Red Rising, Golden Son, Morning Star

Stop whatever you are doing and go read Red Rising by Pierce Brown. Seriously, it’s that good.

 

My rating + review for each of the 3 books:

Red Rising – 5 Stars

The first 5-10% of the book is a little bit slow, and the “worldbuilding” elements (new words, terms, new races of humans) were a bit much for me, but not enough to bother me. Also, the first person present tense was very new for me, and took a bit of time to get used to. Then BAM, the story takes hold and never lets go. I don’t think I’ve ever read a book with such superb pacing. It has been quite some time since I’ve loved a book enough to lose A LOT of sleep to read it.

Pros: Incredible pacing; distinct, meaningful characters; simple yet sufficient worldbuilding; awesome premise; thematic parallels; complex yet understandable plot that both entertained in the moment and set up the next books nicely.

Cons: It didn’t bother me, but some people will HATE this book/series because of its obvious ties to Hunger Games. Like they are really, really obvious at times during book 1. And you know what? I liked the book even better for showing that its not necessarily a mind blowingly unique premise that makes a book awesome, it’s the execution.

 

Golden Son – 4.9 Stars

The sequel is really very good. One of the best sequels I’ve ever read, probably. And to be so consistently awesome with his pacing, Brown had to start somewhere he could launch right into the next portion of the conflict that mattered. But the character relationships that weren’t “on screen” for the first several scenes felt neglected. Particularly the primary romance sub plot. Overall though, it was incredible. Still lost a ton of sleep to this book.

 

Morning Star – 4.5 Stars

By the third book, the frequent plot twists pulled off by the character started to become obvious. Brown kills off just enough beloved characters off that you worry a bit about who is next, but by the third book you are pretty sure it’s not going to be any of the characters that the author has fallen in love with himself. I like happy endings as much as the next guy, but if I’m being honest, it started to feel like more of the same.

The friends turned villains theme didn’t work as well as I wanted it to, either: the outcome of the MC’s conflict with the “bads” could have been a lot more satisfying.  I get that the author is going for a realistic interpretation of how a group of friends torn apart by conflicting ideologies would/could act in war, but something about the Roque/Cassius storylines just felt… contrived. Roque’s storyline made some sense but could have hurt the feels a lot more instead of having your MC just turn into an emo bitch. And we all wanted to see Cassius come back to the fold. But the way it happened just felt sudden, and too easy.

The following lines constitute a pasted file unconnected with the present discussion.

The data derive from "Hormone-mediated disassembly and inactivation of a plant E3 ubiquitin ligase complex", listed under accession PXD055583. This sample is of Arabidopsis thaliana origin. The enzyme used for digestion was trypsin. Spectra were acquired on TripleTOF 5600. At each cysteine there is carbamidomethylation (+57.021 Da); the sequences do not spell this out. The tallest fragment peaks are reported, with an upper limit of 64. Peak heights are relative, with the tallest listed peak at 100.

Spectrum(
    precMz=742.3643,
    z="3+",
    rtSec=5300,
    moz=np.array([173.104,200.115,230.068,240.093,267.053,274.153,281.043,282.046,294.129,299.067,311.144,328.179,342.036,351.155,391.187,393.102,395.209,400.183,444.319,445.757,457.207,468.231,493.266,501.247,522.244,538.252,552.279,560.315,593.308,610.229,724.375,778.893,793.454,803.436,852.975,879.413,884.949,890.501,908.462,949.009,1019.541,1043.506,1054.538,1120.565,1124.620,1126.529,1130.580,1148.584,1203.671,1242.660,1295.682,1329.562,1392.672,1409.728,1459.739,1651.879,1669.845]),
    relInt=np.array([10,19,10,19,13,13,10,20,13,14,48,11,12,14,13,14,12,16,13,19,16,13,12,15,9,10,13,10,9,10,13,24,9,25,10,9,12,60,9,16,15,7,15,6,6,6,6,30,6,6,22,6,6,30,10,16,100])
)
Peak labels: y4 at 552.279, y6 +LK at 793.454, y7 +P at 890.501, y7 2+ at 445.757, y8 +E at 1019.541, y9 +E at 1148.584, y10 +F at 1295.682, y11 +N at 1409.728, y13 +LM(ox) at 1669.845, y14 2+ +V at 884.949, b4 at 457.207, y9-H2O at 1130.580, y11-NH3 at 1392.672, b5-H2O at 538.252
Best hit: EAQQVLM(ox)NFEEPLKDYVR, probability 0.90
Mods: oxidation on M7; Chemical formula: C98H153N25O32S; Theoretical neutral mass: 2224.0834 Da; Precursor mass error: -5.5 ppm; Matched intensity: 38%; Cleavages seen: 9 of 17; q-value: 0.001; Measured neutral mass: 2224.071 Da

Oh and the pacing took a hit in the third book. It was still good, better than almost any other book out there. But the break-neck speed of the other books took a back seat at times to long descriptions or exposition from the MC.

It was still an awesome book with a great ending, but at the same time I was glad that it ended after 3 books. Hence the 4.5.

 

These are the types of books that inspire me to write. The kind that drags you along for the ride, whether you like it or not. The kind that sticks with you, consumes you, perhaps even changes you in some small way.

Thank you, Pierce Brown. You talented bastard.

Writing Journal – One Big Thing

A discussion with my writing group led to a conscious solidification of a writing principle I’ve believed in for a long time but only now fully wrapped my mind around. It’s not new to the writing world, but it is new to me, so here is my take on it:

One KMAlexander suggested “One Big Thing” as a principle to follow relative to how much we can/should ask readers to suspend belief in works of fiction. This might apply to other genres, but it’s particularly applicable to Fantasy, Science Fiction, and Horror.

The idea is that all “unbelievable” elements of a story (or world in which the story occurs) stem from, and are logically consistent with “One Big Thing”.

For example, the catalyst for all of the fantastical elements in my book IRE was the idea for the spiritual metabolization (not a word, but I am trying to make it one) of energy as a magic system, which I call Infusion in my book. The theology (creation mythos) was constructed with this in mind, and the “bad guys” are all products of misuse of the direct and indirect (technology) use of this magic.

The alternative is world-building gone wild, where either the various aspects of the world feel artificially fabricated to fit the narrative, or the narrative feels fake – stretched to hit all of the world building that the author wants to introduce in the story.

Two more (somewhat related) principles that I’ve learned recently, in large part thanks to my agent’s awesome new assistant, Christine:

  1. Introduce ideas early in a book. Introduction of new characters, new civilizations, new arcs should be early enough to build to a meaningful resolution, or at least have a meaningful reason for inclusion within that book. Arcs spanning books, particularly from Book 1 to Book 2, may not be a good idea. I’m cutting a character from my book with this round of edits for this reason. A character I really like.
  2. Cut anything that doesn’t contribute to the story you are trying to tell. I’m cutting another scene with characters that I really like because their scene serves to give more depth to the world as it exists in my mind, but doesn’t contribute to the plot of this book. This is a hard lesson to learn, but a very valuable one.

 

-Scott